What Can You Do to Make Your Dog Shed His Fur Less?

by Susan Paretts Google
    Grooming reduces shedding and matting of the fur.

    Grooming reduces shedding and matting of the fur.

    Jupiterimages/liquidlibrary/Getty Images

    You may love your pooch, but not the globs of hair that come off of him and get all over you and everything around him. Dogs shed their hair naturally but this doesn't have to mean that everything in your home needs to be covered in it. Regular grooming and a healthy diet can help your keep your pup's coat shiny and healthy, while reducing his shedding to a minimum.

    Brushing

    Daily brushing removes your pup's shed hairs before they wind up on you couch or clothes. Use a brush appropriate to your pup's hair type, using a longer-bristle brush for pooches with long to medium-length hair and one with shorter bristles for those with a short one. You want that brush to reach down to the undercoat and remove all the excess hair to reduce the shedding and prevent it from knotting up and forming painful mats in the coat. Make grooming sessions short and fun, giving your pup a treat to positively reinforce the experience. Brushing will not only remove the fur, but it also allows the two of you to bond and stimulates your pup's skin circulation, according to the Banfield Pet Hospital. Most dogs find brushing relaxing, helping to reduce stress, another factor in excess shedding.

    Bathing

    Regular bathing not only removes loose hair from your furry buddy's coat but helps to deter parasites like fleas, which can contribute to excess shedding. It also washes away potential environmental allergens like pollen that can increase shedding. Bathe your pup once a month with a soap-free dog shampoo that won't dry out his skin or coat. Massage the soap into the fur with your fingers to get down to the skin and undercoat, loosening up the dead hair as much as you can to prevent it from shedding outside of the sink. Finish the bath with a few spritzes of a leave-in, moisturizing conditioner to keep the fur soft and easy for you to brush out when it's dry, allowing you to remove as much of the loose fur as possible to cut down on shedding.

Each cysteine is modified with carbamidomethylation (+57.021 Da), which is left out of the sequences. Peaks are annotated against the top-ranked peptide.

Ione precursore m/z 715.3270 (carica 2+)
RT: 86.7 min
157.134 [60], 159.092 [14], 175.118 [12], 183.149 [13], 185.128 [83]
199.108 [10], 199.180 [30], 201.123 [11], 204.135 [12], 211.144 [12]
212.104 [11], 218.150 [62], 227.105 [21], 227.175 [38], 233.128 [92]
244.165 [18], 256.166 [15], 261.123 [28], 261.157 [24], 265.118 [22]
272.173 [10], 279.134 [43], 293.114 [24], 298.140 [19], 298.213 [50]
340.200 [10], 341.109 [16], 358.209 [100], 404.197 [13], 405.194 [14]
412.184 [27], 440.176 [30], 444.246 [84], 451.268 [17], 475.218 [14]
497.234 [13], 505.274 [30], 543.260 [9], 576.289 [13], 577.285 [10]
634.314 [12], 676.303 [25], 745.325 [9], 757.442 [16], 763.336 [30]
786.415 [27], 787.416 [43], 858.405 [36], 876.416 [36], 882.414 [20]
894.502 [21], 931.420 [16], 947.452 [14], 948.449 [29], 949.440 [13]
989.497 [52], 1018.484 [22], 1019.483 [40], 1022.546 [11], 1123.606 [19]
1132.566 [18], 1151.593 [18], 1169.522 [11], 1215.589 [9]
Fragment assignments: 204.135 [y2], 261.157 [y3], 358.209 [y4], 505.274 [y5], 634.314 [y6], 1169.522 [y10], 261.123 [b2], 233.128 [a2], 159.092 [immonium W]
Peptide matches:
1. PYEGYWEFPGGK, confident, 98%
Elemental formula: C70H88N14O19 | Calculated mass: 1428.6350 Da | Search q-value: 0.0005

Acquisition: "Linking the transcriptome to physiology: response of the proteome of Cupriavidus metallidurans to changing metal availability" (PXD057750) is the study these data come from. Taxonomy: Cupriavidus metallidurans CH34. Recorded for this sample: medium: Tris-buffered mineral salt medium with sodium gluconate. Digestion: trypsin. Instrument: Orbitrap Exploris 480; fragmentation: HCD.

Complete Diet

    Dogs need a diet rich in animal proteins and fats that is specifically designed to meet their nutritional needs. If your dog isn't getting the proper balance of nutrients, vitamins and minerals he needs, his fur will begin to look dry and dull, shedding more than usual due to malnutrition. Prevent such issues by choosing a food for your pup, whether canned or dry, that meets or exceeds the nutritional profiles set up by the Association of American Feed Control Officials. You'll find this information on the label of the food, according to the U.S. Food and Drug Administration. Look for food that contains both omega-3 and omega-6 fatty acids, both of which keep your pup's fur shiny and silky, while also reducing shedding.

    Visit the Vet

    While shedding is to be expected with any breed, excessive shedding, skin irritation or balding patches aren't. If your pup is shedding much more than usual, it could be the sign of a medical issue. Bring your furry friend to the vet for an exam to rule out this as the cause of his excessive fur loss. Parasites, skin infections, immune system issues, cancer, kidney problems and allergies could all lead to your canine companion's excessive shedding. Once your vet determines the underlying condition plaguing your pup, devising a treatment plan for it, his shedding should soon be under control.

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    About the Author

    Based in Las Vegas, Susan Paretts has been writing since 1998. She writes about many subjects including pets, crafts, television, shopping and going green. Her articles, short stories and reviews have appeared in "The Southern California Anthology" and on Epinions. Paretts holds a Master of Professional Writing from the University of Southern California.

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